IMO, he just took the "fiction" part too far for a memoir. ::sigh::
I think that might be part of it at least, ClosetRT -- that he crossed a line between memoir and truth that isn't well-defined, but still exists. I haven't read the book, and actually hadn't even heard of it until recently (take THAT, Oprah :lol) but my concept of a "memoir" is that it is basically true. I expect that someone's memories of a conversation with their father, or something, might be paraphrased, but I expect that actual events and emotions -- "I went to school here, I felt this about such-and-such" are true. Otherwise, how are you telling the story of your life, really? :shrug
Exactly Lucy. Memories are one thing, concrete facts are another. If he was going to embellish or outright lie about the "facts", then it should have been advertised as being "inspired by" a true story. :shrug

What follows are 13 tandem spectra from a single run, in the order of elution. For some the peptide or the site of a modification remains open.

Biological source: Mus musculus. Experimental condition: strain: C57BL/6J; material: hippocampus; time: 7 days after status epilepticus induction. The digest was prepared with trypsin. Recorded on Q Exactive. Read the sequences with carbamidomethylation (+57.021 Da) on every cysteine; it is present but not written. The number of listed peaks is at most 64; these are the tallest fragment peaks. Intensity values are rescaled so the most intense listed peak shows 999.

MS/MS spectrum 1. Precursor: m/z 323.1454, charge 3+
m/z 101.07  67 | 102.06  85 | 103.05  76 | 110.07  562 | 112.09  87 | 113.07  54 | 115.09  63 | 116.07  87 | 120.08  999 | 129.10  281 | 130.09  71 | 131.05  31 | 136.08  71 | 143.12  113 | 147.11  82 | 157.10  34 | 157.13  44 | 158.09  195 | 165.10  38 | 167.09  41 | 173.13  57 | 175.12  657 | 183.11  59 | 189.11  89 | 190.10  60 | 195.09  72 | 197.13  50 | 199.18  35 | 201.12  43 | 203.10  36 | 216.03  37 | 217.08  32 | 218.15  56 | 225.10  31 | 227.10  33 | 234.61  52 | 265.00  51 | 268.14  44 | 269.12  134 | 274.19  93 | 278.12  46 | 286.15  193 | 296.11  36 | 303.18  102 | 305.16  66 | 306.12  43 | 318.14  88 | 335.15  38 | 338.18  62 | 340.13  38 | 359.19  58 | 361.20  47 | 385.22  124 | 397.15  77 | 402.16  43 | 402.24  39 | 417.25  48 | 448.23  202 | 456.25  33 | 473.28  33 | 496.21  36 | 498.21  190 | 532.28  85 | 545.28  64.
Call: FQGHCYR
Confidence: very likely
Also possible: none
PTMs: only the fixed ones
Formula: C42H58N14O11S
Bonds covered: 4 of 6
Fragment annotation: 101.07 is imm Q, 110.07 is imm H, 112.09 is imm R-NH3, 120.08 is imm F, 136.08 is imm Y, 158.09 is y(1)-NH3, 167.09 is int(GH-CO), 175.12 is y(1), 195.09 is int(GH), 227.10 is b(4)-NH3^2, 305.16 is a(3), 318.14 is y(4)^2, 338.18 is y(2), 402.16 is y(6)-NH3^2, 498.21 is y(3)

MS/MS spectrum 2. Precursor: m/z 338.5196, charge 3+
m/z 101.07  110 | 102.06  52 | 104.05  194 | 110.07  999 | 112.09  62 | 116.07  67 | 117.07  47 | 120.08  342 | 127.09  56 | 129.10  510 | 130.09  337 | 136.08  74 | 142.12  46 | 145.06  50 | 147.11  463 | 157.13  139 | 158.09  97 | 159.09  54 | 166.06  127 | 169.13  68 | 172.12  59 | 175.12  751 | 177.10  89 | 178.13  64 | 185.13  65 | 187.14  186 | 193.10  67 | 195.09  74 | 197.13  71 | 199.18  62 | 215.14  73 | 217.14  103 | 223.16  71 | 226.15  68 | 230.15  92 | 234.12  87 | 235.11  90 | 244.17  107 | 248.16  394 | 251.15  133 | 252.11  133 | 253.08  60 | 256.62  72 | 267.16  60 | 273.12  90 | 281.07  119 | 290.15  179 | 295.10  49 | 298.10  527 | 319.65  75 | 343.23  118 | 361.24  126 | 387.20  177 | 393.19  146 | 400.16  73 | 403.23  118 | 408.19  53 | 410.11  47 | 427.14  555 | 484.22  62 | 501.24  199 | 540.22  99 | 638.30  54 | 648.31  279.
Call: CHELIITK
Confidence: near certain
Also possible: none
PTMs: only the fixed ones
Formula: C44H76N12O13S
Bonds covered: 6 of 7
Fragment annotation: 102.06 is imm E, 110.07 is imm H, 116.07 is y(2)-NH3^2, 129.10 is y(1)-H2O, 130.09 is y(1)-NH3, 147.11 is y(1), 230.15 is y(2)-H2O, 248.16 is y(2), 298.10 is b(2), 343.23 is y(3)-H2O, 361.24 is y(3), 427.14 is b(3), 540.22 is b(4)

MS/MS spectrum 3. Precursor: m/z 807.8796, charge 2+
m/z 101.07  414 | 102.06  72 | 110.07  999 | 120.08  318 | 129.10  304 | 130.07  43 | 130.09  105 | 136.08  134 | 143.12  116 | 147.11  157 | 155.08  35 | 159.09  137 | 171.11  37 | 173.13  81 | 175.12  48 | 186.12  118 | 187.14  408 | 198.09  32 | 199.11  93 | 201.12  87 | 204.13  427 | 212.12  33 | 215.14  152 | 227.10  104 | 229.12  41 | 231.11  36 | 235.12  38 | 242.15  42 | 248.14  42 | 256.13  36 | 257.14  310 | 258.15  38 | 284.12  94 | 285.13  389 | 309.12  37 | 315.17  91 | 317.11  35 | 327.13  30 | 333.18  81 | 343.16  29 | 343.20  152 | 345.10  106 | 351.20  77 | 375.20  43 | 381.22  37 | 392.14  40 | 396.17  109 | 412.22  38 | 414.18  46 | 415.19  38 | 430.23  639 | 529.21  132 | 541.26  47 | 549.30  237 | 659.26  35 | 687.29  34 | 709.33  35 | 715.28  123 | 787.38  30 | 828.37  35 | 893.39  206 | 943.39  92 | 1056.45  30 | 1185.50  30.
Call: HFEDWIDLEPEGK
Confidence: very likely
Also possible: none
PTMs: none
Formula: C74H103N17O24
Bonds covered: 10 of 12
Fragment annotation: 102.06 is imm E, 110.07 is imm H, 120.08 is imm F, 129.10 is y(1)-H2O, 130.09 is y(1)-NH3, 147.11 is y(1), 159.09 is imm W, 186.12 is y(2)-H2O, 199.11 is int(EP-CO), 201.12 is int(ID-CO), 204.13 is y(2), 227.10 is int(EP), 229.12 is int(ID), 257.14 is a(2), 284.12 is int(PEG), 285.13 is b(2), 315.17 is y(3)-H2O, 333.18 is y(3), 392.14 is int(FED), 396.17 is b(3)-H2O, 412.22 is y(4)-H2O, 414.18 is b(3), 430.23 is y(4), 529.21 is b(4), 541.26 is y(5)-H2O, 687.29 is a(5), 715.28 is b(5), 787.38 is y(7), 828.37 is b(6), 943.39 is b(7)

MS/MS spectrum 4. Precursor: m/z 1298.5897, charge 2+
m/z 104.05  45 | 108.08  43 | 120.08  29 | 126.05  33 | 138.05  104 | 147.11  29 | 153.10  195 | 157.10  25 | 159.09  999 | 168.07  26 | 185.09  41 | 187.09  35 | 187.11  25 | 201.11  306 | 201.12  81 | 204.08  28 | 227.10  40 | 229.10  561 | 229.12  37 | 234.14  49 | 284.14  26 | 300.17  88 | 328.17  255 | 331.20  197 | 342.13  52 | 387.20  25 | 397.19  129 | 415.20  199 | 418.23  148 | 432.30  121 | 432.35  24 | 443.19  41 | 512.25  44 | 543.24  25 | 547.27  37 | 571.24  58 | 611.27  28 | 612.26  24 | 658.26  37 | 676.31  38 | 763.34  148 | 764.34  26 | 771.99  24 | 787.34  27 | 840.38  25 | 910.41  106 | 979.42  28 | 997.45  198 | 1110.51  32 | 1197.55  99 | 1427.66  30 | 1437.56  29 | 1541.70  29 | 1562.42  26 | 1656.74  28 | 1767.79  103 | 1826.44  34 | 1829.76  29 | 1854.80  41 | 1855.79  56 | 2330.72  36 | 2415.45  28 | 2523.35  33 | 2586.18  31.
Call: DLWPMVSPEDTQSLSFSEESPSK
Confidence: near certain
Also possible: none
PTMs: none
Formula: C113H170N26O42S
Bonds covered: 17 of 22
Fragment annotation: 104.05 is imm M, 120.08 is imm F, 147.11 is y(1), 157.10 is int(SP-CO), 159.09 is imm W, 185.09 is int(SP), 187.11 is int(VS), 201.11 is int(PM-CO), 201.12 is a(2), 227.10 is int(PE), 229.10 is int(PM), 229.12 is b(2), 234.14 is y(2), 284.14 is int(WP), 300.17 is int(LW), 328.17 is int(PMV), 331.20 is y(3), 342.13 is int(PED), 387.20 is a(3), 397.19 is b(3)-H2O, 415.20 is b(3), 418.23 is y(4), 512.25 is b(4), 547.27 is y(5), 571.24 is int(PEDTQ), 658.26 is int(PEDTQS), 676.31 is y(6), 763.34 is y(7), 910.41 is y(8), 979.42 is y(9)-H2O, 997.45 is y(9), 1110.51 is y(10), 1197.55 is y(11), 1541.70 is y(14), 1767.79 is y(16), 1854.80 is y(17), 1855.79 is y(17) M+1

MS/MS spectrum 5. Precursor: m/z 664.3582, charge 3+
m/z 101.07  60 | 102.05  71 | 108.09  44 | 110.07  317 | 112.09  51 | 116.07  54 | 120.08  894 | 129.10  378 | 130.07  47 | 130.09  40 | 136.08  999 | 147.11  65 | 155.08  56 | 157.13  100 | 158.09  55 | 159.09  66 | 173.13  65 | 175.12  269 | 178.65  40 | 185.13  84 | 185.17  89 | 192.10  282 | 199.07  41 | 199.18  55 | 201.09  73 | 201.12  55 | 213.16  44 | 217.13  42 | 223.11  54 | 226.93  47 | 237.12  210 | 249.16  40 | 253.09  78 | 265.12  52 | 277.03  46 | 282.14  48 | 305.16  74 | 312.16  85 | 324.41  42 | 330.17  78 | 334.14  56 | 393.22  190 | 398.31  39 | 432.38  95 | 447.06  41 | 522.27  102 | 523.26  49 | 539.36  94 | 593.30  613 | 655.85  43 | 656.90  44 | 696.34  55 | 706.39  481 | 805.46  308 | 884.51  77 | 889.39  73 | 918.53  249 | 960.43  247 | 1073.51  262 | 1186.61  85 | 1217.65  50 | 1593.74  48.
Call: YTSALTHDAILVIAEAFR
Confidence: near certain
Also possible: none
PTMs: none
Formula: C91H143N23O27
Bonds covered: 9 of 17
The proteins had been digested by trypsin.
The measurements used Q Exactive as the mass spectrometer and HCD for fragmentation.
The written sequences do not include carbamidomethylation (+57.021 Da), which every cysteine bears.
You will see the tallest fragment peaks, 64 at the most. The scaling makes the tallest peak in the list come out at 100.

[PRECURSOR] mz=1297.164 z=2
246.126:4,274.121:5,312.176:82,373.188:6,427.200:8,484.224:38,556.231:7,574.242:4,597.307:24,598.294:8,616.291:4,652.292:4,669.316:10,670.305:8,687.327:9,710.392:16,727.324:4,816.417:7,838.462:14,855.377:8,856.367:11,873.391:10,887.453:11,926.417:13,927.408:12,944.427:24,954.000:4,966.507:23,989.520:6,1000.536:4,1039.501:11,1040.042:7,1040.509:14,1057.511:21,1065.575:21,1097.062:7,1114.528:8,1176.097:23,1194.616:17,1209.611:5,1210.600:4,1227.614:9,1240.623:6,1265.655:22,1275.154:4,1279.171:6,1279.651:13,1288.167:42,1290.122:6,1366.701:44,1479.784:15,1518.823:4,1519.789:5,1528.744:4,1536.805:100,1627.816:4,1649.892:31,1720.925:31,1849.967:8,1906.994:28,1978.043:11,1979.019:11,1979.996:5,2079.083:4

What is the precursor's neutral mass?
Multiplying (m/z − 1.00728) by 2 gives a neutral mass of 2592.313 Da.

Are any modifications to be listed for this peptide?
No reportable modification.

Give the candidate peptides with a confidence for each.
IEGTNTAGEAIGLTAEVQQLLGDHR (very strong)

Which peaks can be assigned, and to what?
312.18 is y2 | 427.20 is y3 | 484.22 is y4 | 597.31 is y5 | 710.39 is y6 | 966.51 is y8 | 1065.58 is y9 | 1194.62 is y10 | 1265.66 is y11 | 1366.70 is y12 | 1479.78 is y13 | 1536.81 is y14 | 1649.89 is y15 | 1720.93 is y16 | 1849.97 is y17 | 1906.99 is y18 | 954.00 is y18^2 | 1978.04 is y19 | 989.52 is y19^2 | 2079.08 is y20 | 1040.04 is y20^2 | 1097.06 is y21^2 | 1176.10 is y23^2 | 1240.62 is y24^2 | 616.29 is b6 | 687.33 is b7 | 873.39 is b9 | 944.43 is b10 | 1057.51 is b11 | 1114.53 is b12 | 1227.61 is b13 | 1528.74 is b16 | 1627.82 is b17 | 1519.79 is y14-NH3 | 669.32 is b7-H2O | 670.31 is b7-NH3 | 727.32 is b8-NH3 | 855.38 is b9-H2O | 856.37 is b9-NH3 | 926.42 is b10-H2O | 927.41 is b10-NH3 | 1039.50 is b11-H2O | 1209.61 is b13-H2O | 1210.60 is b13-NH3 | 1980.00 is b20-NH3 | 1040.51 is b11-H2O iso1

Frey to add author’s note to disputed memoir
Publisher remains tight-lipped on what note will say
Author James Frey, with his mother Lynne,
appeared on "Larry King Live" to discuss allegations
of fraud in the writing of his memoir, "A Million Little Pieces."
NEW YORK - Future hardcover and paperback editions of James Frey’s disputed memoir of addiction, “A Million Little Pieces,” will include a brief author’s note that refers to the content of the book, his publisher said Thursday.
Doubleday spokeswoman Alison Rich declined to offer details about the note or to comment on why it was being added. She would not say if the note was an acknowledgment often found in memoirs — but not in “A Million Little Pieces” — that names and events had been altered.
Frey has been under close scrutiny since The Smoking Gun, an investigative Web site (www.thesmokinggun.com), posted a story last Sunday alleging the author had substantially fabricated his criminal record and other aspects of his past.
Frey has acknowledged to The Smoking Gun that he embellished parts of the book and he said so again Wednesday night on “Larry King Live,” stating that alterations were common for memoirs and defending “the essential truth” of “A Million Little Pieces.”